The legends of sea serpents and sea monsters dates back to as early as 1555…the first historically documented description of the watery enigma was recalled by Olaus Magnus, an exiled Catholic archbishop of Sweden, who wrote that sailors off the coast of Norway had often seen a “Serpent…of vast magnitude, namely 200 feet long, and moreover 20 foot thick.
” A dangerous beast, it lived in caves along the shore and devoured both land and ocean creatures, including an occasional seaman. “This snake disquiets the shippers,” Olaus Magnus wrote, “and he puts up his head on high like a pillar.”
Many tales of sea serpents have been described as either vicious monsters that sink ships, or large long neck, docile creatures that have been seen with their head perched above the water.
Some of them have been referred to as Kraken, Mokele-mbembe, St. Augistine Monster, Nessie, Champ, Morag, Ogopogo, Chessie, and even Bobo, the Old Man of Monterey Bay.
As early as the 1920’s reports from sailors and fisherman alike were surfacing between the areas of Big Sir to Monterey Bay and the shores of Santa Cruz, of a strange long necked creature, whose body was shaped like a barrel, had hair like features all over its body and the face of a monkey.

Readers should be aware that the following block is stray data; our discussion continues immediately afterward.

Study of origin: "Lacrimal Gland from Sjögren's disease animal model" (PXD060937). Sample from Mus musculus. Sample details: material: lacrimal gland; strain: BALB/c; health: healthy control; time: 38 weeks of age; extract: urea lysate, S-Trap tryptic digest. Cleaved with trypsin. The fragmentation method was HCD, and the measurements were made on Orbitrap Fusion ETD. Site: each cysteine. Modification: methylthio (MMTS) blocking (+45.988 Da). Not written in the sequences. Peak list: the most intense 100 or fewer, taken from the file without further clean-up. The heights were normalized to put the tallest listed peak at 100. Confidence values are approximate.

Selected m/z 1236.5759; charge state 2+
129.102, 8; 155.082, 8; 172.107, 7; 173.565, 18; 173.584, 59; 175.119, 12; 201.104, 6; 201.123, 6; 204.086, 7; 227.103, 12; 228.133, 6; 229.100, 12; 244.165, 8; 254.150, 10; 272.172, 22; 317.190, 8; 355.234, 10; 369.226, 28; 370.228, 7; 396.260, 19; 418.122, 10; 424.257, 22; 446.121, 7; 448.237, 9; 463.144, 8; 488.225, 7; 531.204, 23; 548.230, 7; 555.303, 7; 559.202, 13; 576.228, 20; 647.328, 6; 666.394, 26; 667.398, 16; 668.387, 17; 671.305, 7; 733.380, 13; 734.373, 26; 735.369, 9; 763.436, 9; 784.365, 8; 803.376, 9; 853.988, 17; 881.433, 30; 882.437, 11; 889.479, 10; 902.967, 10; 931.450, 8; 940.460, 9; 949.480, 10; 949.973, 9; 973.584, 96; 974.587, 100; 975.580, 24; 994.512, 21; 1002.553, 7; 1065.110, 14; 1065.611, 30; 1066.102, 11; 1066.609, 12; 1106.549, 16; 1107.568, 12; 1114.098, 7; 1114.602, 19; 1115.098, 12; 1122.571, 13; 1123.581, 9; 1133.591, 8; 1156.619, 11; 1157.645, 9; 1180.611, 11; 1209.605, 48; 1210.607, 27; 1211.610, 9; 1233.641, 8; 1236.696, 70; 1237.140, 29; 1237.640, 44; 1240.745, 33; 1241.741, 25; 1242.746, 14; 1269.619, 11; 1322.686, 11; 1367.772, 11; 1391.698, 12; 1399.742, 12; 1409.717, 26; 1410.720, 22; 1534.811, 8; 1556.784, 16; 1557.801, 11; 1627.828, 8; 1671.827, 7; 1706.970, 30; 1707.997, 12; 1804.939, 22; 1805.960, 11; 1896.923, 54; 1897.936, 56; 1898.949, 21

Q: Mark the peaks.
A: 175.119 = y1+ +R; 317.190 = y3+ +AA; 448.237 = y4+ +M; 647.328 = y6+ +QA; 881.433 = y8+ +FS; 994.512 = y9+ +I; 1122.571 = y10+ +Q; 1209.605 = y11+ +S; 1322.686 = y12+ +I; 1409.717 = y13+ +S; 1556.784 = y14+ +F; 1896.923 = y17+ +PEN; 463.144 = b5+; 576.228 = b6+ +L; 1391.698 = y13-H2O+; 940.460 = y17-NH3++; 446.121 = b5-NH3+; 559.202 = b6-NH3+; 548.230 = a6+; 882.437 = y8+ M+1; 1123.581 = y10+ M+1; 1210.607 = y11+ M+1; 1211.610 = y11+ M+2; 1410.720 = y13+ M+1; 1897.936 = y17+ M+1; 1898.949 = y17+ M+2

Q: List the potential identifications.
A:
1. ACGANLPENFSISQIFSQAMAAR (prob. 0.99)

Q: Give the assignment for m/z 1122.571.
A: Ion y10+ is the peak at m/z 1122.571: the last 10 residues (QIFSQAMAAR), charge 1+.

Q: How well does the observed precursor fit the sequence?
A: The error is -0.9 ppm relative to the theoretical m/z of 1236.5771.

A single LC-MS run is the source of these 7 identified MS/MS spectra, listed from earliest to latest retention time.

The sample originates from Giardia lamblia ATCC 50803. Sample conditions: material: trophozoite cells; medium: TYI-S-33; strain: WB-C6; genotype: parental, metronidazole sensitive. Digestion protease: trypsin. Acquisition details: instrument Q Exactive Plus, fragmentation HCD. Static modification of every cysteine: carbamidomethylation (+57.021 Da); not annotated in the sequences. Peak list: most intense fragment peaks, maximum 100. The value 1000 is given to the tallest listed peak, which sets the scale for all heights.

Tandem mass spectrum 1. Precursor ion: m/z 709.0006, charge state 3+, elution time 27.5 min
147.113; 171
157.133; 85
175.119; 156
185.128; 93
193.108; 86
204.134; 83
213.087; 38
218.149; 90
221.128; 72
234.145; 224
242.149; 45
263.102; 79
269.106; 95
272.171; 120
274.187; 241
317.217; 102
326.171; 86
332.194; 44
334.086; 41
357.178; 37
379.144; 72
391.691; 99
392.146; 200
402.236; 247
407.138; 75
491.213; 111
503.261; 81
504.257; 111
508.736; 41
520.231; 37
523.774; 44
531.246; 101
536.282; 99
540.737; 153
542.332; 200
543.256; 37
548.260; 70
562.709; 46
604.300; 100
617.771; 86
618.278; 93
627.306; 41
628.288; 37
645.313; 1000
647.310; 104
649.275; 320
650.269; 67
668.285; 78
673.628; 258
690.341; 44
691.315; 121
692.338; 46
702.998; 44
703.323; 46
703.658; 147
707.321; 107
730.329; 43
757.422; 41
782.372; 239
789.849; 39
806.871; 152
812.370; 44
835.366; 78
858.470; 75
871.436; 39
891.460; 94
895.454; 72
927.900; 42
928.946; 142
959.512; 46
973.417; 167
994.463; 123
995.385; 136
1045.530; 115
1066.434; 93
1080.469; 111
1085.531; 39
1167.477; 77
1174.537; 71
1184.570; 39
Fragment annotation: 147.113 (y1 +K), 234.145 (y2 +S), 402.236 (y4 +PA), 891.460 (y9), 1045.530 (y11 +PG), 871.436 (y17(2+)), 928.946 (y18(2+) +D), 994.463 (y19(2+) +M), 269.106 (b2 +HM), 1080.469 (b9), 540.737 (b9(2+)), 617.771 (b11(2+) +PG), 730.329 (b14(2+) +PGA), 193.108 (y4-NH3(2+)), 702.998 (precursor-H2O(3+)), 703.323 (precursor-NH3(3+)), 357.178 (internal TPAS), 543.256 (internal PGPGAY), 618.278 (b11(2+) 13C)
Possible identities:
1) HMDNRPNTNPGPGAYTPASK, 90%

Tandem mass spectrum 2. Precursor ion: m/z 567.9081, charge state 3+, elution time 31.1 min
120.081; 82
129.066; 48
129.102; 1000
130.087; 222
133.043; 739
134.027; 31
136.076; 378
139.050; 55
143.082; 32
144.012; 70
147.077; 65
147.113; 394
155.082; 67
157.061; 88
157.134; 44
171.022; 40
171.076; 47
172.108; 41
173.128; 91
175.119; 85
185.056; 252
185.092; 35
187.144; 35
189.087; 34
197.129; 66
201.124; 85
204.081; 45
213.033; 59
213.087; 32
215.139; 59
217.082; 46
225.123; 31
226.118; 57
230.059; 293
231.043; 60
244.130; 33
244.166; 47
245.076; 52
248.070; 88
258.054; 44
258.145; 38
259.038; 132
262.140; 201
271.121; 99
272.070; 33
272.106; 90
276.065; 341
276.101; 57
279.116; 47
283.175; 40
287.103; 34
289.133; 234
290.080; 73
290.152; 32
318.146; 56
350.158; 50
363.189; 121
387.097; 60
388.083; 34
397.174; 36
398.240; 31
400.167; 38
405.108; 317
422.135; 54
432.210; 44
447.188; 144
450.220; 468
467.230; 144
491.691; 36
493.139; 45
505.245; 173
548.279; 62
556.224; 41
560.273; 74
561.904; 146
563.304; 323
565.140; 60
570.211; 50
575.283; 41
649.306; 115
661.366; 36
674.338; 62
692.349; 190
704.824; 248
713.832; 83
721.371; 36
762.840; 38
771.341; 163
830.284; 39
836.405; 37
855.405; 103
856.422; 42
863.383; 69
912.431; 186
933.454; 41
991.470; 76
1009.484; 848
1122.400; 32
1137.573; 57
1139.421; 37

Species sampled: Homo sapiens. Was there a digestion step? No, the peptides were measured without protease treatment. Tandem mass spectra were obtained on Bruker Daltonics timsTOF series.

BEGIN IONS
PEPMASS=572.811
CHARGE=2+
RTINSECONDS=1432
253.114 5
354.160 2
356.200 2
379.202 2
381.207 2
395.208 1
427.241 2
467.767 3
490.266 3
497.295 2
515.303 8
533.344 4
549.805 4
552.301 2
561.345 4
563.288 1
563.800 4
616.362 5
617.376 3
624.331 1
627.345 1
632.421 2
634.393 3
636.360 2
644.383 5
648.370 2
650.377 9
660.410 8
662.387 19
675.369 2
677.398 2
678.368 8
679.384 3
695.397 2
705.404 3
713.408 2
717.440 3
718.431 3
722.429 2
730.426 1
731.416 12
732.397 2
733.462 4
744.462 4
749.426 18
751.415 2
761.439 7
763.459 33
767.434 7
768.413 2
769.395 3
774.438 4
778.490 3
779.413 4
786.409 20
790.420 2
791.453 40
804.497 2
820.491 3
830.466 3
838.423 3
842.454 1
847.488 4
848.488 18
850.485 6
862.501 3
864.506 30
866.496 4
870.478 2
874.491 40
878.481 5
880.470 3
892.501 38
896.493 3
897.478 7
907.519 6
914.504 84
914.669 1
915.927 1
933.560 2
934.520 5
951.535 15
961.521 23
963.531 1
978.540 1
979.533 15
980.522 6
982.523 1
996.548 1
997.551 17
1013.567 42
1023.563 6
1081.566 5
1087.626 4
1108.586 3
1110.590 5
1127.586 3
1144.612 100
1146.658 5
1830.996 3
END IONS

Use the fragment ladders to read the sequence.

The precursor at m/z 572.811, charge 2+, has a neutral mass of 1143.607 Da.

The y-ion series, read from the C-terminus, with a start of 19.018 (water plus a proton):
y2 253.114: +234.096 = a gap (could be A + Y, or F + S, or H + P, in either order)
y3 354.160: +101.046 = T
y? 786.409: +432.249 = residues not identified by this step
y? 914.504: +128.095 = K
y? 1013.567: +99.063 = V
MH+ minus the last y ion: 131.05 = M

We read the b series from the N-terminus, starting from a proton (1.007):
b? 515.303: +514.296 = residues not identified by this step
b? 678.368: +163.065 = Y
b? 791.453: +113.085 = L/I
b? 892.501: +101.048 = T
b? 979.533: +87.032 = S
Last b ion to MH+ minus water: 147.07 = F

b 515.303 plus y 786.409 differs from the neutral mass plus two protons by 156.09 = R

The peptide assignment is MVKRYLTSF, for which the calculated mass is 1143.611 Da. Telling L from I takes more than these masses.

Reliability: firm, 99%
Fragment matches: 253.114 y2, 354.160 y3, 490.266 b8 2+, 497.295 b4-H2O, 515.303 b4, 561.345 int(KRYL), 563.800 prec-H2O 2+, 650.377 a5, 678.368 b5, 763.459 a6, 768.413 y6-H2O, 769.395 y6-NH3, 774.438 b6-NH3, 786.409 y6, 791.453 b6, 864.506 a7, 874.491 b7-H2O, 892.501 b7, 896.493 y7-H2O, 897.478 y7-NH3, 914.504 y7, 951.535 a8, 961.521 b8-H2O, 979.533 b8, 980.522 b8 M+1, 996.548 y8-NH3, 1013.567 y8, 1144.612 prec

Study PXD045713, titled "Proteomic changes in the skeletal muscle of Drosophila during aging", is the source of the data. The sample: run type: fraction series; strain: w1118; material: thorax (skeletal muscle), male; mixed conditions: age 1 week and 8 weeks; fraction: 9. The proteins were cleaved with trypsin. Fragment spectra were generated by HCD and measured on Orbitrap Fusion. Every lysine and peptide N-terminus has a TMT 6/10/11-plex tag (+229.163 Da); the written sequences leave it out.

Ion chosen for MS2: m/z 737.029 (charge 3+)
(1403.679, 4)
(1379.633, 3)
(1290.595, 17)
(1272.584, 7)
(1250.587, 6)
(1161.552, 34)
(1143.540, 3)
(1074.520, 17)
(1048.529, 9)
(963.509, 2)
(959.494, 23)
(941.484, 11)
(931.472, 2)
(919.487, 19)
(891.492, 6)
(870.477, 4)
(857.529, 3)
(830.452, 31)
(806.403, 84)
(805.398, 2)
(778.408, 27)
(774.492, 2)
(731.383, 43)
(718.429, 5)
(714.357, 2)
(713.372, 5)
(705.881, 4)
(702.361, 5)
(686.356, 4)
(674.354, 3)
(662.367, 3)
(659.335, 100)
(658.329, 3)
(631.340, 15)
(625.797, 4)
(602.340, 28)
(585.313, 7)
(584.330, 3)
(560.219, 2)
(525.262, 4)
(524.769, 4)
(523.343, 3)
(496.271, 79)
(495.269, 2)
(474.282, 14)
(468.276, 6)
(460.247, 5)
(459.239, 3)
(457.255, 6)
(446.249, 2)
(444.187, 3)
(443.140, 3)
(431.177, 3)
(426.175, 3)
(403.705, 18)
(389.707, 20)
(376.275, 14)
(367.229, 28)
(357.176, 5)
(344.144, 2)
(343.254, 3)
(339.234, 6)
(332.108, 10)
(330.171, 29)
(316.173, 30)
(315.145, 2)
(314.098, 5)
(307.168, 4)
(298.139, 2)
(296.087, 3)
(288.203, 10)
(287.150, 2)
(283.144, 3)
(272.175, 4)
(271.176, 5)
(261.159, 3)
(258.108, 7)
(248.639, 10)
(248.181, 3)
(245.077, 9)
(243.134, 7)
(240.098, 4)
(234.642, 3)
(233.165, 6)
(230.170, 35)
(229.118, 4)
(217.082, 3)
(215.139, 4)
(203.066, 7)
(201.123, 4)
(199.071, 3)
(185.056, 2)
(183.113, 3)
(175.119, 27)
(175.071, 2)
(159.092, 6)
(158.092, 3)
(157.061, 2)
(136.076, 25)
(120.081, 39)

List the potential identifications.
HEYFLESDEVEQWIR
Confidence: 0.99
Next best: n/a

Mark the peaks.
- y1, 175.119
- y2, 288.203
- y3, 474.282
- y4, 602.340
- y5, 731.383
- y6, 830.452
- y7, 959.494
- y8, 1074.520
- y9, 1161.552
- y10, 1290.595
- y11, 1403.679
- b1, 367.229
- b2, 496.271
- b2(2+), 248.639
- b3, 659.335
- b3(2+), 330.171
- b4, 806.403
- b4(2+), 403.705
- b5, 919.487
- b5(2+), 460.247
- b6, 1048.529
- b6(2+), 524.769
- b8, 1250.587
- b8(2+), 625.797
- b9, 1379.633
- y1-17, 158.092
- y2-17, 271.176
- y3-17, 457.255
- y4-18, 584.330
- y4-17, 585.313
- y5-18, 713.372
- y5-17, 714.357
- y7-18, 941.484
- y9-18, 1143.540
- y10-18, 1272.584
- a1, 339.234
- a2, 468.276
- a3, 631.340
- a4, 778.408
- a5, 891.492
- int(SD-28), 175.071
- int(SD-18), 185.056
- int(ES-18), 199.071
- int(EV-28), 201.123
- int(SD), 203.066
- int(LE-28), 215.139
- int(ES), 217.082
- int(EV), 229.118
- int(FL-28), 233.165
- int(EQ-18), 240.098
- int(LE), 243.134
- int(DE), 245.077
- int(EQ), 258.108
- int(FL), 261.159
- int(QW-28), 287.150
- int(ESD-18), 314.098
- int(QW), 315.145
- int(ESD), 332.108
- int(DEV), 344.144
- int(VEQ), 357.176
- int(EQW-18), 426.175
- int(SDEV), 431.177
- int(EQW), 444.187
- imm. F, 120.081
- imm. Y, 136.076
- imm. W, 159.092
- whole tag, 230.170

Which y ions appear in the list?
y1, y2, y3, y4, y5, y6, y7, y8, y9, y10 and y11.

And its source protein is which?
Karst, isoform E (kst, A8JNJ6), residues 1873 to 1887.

Experts surmised the tall tales were nothing more than a description of an Elephant Seal, however, experienced sailors; fisherman and eye witness accounts were not as easily swayed.
In 1925 the carcass of a strange creature washed ashore upon what is now known as Natural Bridges (formally Moore Beach) in Santa Cruz County. Many believed this to be the legendary “Bobo” or the Old Man of Monterey Bay.
The frightful site seemed to bare credence to the legends of the Sea Monster of Monterey. With its duck like bill and barrel shaped body, experts initially were baffled. However upon further examination this sea monster like creature was discovered to not be a sea monster at all, but in fact another unusual enigma.
A rare Beaked Whale, from the Beardius family; a creature who has a duck like beak, that can reach a length of up to 43 feet and that can survive in depths of 1,000 feet deep below the sea, a very rare sea mammal –
One that is not indigenous to the waters of Monterey Bay, but in fact is found in the waters off of deep sea- shelf beds such as the Northern Pacific, Japan , China and the Bearing Sea.
However, despite this unusual find, reports continued to surface after the 1925 discovery and the elusive anomaly known as Bobo continues.
SC Sentinel Sep 28, 1950